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CNN AMERICAN MORNING WITH PAULA ZAHN

Student Claims Religious Discrimination at Texas Tech

Aired January 31, 2003 - 9:14   ET

THIS IS A RUSH TRANSCRIPT. THIS COPY MAY NOT BE IN ITS FINAL FORM AND MAY BE UPDATED.

PAULA ZAHN, CNN ANCHOR: The Justice Department is being asked to investigate a student's claim of religious discrimination at Texas Tech University. At issue -- a biology professor's refusal to give recommendations to students who do not believe in evolution. Now, one of the students, Micah Spradling, has filed a complaint accusing the professor of religious bigotry. Micah joins us this morning from Lubbock, Texas, his attorney...
MICAH SPRADLING, TEXAS TECH STUDENT: Good morning.

PAULA ZAHN: Good morning. Kelly Shackelford of the Liberty Legal Institute joins us from Dallas as well. Also joining us this morning, Texas Tech chancellor, Dr. David Smith. Welcome all.

Micah, I'm going to start with you this morning. Why was it so important to you to get a recommendation from Professor Dini?

MICAH SPRADLING: Well, the school that I'm applying to requires three letters of recommendation and they would like at least one to be from a science-related course, and this class that Dini taught was one of the higher levels or a very important -- one of the only biology classes I was going to be able to take. It was very important to me that I get a letter of recommendation from him.

PAULA ZAHN: Weren't there any other professors in that same field you could have gotten a recommendation from?

MICAH SPRADLING: Yes, there could have been, but through my academic career, I planned, you know, in the future to attend this class, because Professor Dini is kind of well-known and I was looking forward to taking his class and receiving a letter of recommendation from him, because I thought it could be very valuable.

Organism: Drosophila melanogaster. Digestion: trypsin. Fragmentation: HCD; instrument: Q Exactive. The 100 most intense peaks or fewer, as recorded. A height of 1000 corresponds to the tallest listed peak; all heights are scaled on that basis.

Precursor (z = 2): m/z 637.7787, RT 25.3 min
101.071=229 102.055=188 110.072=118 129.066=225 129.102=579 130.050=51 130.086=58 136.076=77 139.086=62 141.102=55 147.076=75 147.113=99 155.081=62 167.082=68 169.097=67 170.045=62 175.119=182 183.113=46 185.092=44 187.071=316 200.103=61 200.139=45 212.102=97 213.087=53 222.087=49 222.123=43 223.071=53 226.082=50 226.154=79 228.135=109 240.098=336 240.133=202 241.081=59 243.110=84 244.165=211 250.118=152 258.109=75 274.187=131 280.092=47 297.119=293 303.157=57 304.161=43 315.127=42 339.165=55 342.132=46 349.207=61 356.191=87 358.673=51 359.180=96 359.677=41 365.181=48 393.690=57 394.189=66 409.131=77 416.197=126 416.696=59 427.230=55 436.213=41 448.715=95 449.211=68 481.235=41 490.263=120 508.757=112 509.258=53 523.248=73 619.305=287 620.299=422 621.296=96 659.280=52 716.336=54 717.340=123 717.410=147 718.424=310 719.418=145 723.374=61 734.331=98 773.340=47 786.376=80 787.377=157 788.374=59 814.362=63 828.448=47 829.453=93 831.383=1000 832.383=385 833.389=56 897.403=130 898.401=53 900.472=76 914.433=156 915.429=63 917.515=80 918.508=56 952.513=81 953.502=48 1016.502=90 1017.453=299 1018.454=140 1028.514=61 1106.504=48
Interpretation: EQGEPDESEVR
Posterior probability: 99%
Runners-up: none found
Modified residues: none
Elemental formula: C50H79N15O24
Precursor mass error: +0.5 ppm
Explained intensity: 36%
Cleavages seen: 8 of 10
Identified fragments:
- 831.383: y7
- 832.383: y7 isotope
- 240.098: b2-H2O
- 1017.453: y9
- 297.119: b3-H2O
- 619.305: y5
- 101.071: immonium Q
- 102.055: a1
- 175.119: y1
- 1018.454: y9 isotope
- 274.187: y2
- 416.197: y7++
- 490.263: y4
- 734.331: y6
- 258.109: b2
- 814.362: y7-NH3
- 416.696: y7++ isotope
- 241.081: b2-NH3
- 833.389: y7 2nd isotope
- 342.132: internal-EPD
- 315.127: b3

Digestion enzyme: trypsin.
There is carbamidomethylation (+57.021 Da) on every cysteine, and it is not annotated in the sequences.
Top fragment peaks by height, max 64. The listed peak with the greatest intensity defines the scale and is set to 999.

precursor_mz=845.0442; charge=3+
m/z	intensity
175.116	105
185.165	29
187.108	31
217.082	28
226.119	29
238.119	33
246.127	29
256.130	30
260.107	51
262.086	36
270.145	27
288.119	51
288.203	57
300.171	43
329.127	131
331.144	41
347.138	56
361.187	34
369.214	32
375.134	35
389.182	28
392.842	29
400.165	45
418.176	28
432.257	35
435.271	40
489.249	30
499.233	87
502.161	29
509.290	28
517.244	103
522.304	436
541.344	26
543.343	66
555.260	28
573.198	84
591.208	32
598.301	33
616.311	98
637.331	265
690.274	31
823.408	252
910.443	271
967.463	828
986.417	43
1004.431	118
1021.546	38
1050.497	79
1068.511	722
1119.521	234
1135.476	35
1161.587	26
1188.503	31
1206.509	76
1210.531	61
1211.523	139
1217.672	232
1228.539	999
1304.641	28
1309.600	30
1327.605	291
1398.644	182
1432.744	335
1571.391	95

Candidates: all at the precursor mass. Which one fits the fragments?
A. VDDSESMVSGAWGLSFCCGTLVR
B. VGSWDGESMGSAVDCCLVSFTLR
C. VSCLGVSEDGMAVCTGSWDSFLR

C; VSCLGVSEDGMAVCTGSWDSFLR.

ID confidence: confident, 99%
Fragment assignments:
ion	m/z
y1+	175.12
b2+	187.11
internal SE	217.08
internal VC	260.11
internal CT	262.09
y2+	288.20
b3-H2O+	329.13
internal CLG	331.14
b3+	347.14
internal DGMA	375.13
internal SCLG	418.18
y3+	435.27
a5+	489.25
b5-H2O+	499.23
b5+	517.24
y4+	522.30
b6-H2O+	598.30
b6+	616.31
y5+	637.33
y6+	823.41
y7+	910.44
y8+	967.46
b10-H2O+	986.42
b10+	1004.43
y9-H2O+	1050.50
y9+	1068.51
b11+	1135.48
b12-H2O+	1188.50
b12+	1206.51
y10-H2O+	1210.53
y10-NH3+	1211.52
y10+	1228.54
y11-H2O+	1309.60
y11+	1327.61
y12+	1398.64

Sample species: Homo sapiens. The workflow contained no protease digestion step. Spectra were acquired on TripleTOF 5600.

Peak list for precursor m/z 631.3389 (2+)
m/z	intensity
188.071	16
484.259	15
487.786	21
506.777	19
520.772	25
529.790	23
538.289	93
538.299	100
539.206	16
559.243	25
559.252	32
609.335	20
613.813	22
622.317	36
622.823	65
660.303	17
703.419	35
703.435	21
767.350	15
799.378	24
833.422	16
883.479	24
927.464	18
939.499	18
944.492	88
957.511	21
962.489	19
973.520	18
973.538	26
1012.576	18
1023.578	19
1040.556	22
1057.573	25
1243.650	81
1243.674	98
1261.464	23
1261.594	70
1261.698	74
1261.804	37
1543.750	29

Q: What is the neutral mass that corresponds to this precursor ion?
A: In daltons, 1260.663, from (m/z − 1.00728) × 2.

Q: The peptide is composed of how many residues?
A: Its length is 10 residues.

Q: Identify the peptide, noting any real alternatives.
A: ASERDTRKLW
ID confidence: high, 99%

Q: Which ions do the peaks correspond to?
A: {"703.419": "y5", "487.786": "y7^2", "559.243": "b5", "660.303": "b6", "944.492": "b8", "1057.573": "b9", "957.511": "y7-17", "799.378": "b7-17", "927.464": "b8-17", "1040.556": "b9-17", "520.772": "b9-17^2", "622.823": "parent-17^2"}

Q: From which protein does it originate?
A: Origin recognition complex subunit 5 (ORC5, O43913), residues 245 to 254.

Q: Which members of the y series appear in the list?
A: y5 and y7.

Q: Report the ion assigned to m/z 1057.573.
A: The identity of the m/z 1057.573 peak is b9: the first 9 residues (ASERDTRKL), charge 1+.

PAULA ZAHN: So you end up having to transfer to get the recommendation you needed after all?

MICAH SPRADLING: Yes, I winded up having to transfer to Lubbock Christian University.

PAULA ZAHN: All right. Dr. Smith, I want to read to you from Professor Dini's website, and he says, quote -- "if you set up an appointment to discuss the writing of a letter of recommendation, I will ask you, how do you think the human species originated. If you cannot truthfully and forthrightly affirm a scientific answer to this question, then you should not seek my recommendation for admittance to further education in the biomedical sciences -- Michael Dini, Professor, Texas Tech." Is this discrimination, Dr. Smith? DAVID SMITH, CHANCELLOR, TEXAS TECH UNIVERSITY: No, we do not believe so. First of all, letters of recommendation are deeply personal. I'm a physician myself, I've been on all ends of that spectrum, as a student requesting those. And there are, of course, 36 other biology professors at Texas Tech and I don't know if Micah has taken other courses at Tech in sciences, but certainly that's open to him.